A major different between ‘A Song of Ice and Fire’ the novels and ‘Game of Thrones’ the series is the inclusion of a major villain in the series known as the Night King, who is not to be confused with the Night’s King, an ancient and mythological figure from Westeros’ past who is mentioned in the books. The show drew a clear distinction between the two characters in Season 6 when they revealed the origins of the Night King, and revealed he and the White Walkers were created by the Children of the Forest by tying a man to a tree and stabbing him through the heart with dragon glass as a means to create a foe to take down their enemy, the First Men, a plan which massively backfired.
Recently, Entertainment Weekly sat down with showrunners with D.B. Weiss and David Benioff to discuss the series as the premiere of the final season looms closer. Of course, the topic of the Night King inevitably came up, especially since the character is ostensibly riding an ice-dragon with his army of the dead toward Winterfell as the season opens. When asked by EW why they created the Night King for the show, Weiss answered with:
“It was almost logical as you went back in time, as you create the prehistory for all this. We’ve seen what the White Walkers do, we’ve seen how they perpetuate themselves and created the wights. If you’re going backwards, well, they made these things … so what made them? We always liked the implication that they weren’t some kind of cosmic evil that had been around since the beginning to time but that the White Walkers had a history — that something that seems legendary and mythological and permanent wasn’t. They had a historical cause that was comprehensible like the way the wars on screen we’re seeing unfold are comprehensible. They’re the result of people, or beings, with motivations we can understand.”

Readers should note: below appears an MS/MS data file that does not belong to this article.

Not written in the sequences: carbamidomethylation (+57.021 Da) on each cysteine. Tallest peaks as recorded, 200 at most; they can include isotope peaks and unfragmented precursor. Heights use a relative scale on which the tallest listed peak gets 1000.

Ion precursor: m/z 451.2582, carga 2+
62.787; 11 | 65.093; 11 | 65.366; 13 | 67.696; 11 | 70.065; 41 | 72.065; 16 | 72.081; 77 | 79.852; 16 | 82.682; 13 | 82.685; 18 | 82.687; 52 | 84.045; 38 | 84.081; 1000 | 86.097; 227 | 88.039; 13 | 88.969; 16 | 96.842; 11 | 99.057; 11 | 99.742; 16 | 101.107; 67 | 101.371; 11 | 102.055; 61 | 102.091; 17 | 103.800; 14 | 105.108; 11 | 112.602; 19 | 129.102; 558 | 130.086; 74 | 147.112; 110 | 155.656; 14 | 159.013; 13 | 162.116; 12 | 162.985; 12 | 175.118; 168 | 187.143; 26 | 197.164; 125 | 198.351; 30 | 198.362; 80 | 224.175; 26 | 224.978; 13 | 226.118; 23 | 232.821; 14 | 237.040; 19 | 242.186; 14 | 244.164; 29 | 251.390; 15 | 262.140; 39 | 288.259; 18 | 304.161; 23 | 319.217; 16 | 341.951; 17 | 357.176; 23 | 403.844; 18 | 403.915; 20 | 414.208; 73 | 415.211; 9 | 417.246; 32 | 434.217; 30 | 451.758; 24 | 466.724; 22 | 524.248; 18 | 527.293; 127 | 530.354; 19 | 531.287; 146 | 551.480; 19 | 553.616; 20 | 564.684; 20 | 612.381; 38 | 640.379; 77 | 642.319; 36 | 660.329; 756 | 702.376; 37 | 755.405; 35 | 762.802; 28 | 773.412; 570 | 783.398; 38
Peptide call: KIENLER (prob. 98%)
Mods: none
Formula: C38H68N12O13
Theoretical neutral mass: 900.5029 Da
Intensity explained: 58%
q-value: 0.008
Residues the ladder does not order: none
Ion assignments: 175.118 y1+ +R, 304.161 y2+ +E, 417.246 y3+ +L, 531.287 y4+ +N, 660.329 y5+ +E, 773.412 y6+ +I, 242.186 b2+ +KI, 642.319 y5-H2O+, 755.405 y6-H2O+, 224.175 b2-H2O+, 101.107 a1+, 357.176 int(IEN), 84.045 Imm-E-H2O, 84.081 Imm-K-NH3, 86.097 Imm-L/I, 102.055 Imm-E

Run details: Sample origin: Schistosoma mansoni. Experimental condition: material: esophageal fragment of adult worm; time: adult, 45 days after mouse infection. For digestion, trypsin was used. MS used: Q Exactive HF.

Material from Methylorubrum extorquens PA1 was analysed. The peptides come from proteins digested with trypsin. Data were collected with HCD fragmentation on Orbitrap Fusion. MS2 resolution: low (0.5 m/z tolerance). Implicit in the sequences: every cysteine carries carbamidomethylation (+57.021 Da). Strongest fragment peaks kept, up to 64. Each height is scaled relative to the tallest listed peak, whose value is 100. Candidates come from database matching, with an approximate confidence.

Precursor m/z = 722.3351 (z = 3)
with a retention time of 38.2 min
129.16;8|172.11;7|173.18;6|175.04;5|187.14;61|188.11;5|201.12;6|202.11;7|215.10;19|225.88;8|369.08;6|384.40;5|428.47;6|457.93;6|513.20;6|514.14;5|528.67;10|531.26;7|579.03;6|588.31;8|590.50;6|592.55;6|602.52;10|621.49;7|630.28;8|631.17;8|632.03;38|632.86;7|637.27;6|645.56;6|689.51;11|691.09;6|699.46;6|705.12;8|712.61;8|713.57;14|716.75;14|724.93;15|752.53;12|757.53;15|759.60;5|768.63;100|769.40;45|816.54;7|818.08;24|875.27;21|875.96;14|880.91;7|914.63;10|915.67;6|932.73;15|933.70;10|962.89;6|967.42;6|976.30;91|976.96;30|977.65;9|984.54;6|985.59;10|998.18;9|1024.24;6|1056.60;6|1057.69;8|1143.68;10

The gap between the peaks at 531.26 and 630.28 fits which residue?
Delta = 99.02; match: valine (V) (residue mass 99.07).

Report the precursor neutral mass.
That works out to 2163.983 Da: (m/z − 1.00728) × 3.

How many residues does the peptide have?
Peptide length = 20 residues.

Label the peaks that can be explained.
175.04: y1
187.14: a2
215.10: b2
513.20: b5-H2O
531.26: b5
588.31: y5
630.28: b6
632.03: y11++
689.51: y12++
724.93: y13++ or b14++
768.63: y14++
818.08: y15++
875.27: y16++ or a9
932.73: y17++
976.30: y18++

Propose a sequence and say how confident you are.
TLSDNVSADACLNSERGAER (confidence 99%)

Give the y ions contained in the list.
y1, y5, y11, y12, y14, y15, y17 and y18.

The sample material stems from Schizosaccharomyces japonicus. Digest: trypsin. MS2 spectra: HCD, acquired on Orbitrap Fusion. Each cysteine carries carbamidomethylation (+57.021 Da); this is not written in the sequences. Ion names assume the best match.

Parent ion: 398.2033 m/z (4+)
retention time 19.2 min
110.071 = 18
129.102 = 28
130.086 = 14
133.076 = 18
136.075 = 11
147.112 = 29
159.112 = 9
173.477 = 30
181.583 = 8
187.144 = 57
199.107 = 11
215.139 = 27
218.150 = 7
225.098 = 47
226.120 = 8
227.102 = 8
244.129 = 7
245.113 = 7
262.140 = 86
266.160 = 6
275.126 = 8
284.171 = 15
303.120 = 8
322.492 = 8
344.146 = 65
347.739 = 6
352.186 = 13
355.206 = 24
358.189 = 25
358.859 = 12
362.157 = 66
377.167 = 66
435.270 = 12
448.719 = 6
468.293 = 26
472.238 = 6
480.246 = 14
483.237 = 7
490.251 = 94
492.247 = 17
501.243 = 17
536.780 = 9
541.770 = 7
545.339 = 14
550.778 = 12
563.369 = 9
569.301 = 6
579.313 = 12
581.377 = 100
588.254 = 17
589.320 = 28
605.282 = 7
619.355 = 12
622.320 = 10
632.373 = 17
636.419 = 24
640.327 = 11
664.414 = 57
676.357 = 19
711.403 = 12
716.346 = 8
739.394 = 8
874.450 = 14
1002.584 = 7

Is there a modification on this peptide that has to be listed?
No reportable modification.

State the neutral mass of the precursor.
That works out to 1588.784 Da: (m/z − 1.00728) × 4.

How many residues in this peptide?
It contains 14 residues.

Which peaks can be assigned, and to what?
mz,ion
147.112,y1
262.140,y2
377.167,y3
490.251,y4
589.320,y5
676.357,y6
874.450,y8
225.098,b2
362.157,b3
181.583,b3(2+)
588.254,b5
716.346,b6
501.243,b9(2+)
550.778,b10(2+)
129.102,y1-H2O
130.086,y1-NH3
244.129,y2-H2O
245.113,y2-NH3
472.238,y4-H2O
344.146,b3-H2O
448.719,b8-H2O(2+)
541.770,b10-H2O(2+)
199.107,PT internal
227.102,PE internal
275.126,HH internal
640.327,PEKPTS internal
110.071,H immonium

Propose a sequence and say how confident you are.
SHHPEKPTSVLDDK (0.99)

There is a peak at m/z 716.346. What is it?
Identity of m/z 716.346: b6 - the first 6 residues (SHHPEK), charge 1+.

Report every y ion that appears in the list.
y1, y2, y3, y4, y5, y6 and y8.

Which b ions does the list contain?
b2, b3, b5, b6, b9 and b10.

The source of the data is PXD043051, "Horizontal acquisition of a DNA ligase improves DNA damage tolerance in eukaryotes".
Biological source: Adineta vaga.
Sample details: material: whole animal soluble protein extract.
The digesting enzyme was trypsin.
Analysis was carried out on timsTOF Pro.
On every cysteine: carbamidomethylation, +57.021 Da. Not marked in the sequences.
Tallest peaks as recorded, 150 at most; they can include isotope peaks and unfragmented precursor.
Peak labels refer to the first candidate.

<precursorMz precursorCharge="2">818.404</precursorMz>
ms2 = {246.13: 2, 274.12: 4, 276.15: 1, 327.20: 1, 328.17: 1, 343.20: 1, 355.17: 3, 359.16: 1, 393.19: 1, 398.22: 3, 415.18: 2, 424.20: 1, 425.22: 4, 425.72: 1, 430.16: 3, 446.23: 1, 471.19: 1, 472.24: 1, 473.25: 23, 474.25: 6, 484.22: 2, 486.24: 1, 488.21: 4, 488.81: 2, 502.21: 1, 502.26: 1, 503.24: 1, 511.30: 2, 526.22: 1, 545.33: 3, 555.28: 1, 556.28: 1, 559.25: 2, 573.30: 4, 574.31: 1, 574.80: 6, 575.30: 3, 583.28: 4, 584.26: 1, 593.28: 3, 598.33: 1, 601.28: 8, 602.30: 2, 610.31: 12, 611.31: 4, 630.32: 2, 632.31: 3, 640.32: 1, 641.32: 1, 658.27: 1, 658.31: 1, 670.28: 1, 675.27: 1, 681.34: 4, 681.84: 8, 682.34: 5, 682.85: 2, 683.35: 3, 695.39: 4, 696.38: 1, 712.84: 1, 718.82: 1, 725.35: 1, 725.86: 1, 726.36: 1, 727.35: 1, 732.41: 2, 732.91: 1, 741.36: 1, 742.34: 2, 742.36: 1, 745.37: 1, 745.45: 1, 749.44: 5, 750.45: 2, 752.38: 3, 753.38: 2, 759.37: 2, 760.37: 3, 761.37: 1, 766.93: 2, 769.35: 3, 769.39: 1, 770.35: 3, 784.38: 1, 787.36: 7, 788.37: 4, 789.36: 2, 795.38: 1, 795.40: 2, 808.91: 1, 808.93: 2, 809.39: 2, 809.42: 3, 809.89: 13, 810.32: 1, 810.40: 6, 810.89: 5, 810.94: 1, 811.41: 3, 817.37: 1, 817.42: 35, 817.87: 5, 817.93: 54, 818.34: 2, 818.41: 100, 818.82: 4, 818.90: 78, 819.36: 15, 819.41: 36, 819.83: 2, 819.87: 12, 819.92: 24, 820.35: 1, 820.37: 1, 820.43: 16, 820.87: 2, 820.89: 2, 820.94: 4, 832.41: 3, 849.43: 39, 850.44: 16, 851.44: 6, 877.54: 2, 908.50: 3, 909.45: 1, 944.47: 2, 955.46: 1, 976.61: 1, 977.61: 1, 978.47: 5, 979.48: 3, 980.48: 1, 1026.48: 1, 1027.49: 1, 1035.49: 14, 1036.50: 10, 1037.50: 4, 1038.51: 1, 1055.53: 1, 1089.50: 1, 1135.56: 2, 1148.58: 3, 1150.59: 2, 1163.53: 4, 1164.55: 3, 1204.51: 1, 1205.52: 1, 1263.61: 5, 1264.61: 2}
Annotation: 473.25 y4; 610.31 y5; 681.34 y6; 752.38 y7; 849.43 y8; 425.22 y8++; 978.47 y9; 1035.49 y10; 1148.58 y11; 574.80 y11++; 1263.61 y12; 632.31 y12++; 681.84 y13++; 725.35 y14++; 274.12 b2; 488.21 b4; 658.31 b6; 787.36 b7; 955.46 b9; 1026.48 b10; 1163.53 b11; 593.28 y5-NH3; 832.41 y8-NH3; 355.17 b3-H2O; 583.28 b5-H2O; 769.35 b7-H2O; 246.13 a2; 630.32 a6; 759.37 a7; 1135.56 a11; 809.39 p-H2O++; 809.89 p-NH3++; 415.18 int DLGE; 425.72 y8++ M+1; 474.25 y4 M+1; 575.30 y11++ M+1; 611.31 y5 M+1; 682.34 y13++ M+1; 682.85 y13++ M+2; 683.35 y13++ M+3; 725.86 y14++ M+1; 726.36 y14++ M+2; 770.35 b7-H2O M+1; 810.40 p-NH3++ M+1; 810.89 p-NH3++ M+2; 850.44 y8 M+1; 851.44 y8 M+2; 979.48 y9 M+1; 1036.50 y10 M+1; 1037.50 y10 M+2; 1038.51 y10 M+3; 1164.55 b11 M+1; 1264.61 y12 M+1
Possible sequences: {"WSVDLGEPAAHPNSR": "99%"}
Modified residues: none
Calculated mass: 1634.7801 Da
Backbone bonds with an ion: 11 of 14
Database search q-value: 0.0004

With Benioff adding:
“And once you go back into that flashback scene, that required a person there — and that was Vlad, who for a long time was our best stuntman.”
And when EW asked what the Night King truly desires on the series, Benioff answered with:
“I don’t think of him as evil, I think of him as Death. And that’s what he wants — for all of us. It’s why he was created and that’s what he’s after.”
Lastly, EW asked another common question of the character, namely why we never hear him speak, to which Benioff replied:
“What’s he going to say? Anything the Night King says diminishes him.”
What do you think of the inclusion of the Night King in the series? Do the fact that he is not in the books diminish him in any way? Do you have any theories on how our heroes might be able to take him down in the upcoming season? Feel free to share your thoughts and opinions in the comments below!